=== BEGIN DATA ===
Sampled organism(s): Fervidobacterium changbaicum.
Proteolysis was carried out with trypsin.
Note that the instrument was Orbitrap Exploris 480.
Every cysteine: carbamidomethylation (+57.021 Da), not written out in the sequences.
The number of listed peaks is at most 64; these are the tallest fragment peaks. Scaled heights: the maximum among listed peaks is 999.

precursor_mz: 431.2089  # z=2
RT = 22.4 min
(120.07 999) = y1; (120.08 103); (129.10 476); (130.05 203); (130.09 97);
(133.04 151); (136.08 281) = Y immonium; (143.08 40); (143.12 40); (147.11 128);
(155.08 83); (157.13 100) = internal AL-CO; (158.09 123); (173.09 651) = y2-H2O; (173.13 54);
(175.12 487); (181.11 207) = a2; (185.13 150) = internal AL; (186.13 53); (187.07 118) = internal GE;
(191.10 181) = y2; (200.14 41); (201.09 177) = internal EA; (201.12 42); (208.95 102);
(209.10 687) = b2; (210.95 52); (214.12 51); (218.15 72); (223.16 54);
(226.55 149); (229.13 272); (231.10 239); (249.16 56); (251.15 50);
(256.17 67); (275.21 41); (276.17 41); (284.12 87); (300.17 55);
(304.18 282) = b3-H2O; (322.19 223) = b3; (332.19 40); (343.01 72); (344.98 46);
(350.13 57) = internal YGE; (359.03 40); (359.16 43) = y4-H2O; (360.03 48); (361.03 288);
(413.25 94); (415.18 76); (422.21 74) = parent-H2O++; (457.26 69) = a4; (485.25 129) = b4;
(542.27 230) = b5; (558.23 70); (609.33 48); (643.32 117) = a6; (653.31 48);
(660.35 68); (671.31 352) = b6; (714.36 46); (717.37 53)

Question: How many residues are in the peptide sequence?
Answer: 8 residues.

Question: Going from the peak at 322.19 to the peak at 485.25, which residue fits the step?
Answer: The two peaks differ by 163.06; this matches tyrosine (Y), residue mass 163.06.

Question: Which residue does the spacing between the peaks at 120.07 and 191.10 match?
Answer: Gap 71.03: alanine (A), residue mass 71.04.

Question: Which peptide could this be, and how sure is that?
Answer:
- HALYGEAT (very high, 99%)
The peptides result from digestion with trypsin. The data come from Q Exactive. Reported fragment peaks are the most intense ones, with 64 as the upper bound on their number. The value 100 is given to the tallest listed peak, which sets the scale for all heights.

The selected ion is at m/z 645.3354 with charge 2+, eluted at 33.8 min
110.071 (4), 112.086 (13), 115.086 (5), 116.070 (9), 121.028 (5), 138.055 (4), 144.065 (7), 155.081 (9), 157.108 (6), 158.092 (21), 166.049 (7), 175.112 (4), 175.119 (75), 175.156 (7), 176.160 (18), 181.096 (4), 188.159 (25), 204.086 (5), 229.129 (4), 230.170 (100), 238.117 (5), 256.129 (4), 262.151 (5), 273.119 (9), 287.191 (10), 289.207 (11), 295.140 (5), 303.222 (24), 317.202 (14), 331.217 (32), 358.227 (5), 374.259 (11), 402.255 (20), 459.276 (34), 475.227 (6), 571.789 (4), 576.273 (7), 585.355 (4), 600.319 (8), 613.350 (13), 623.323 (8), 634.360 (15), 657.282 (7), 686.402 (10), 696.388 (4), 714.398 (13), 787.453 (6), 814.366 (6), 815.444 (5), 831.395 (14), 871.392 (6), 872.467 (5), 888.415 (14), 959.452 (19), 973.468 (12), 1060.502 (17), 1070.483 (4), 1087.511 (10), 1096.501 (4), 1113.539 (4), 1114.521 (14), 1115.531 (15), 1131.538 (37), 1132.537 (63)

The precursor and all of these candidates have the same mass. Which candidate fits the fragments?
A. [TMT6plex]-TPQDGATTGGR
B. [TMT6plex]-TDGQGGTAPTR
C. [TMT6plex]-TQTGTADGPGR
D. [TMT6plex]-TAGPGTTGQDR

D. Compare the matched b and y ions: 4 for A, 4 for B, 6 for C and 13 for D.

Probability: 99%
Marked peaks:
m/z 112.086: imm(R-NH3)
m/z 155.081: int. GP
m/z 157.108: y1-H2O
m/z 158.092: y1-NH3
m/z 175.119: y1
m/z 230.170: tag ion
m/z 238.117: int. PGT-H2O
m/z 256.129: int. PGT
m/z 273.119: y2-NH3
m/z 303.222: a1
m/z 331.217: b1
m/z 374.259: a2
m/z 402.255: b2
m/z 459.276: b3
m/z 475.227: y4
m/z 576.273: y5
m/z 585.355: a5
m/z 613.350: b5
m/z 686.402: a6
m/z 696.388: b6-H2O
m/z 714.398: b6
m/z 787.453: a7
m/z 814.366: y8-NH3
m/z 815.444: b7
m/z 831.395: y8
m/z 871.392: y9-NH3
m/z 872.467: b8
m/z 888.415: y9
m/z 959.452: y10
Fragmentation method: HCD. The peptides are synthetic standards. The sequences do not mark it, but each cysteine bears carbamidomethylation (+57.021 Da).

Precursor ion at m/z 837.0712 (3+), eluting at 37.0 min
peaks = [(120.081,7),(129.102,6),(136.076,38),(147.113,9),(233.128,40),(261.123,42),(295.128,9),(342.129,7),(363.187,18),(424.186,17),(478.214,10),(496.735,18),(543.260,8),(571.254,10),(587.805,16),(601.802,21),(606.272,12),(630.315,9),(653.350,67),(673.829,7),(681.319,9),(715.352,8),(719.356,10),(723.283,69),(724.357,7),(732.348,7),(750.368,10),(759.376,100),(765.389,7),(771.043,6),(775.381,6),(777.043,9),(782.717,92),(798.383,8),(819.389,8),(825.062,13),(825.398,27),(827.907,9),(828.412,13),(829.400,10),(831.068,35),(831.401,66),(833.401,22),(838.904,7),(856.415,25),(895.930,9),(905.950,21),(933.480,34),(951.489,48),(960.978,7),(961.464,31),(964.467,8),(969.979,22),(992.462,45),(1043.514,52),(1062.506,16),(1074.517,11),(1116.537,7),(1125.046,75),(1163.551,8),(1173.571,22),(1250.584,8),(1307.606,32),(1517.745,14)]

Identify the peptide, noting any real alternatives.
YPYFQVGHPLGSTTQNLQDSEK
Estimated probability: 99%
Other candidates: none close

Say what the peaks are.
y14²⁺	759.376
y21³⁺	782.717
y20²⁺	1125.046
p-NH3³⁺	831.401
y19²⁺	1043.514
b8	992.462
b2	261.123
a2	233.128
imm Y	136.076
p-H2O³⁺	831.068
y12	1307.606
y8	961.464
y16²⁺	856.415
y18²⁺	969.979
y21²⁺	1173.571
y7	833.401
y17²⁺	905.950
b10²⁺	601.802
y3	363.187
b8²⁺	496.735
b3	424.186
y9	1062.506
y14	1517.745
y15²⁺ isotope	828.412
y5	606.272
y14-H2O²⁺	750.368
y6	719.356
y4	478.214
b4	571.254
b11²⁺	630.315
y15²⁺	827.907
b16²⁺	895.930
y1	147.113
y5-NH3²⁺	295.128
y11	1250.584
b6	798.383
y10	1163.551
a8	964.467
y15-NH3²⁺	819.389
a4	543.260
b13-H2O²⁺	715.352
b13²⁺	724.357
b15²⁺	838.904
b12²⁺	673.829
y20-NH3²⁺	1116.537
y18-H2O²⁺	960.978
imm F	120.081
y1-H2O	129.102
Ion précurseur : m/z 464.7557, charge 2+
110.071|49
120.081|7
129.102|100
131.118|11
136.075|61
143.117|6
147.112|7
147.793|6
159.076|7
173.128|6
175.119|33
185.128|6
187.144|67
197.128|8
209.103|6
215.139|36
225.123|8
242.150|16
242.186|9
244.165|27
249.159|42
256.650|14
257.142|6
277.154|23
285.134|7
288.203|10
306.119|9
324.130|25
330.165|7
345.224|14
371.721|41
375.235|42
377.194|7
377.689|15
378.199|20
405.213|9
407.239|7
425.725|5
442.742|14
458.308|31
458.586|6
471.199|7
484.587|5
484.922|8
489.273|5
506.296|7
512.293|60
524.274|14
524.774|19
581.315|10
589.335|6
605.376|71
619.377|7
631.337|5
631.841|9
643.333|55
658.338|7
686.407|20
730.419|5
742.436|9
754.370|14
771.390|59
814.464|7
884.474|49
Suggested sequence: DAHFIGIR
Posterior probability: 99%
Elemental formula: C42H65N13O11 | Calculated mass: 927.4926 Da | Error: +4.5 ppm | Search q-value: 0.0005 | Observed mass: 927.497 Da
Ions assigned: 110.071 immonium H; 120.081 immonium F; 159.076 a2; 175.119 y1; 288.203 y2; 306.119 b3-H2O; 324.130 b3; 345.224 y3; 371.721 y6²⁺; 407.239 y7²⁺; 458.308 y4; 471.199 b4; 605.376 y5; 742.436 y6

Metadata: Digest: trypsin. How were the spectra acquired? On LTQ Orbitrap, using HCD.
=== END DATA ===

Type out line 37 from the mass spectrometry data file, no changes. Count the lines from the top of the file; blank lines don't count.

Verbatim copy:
D. [TMT6plex]-TAGPGTTGQDR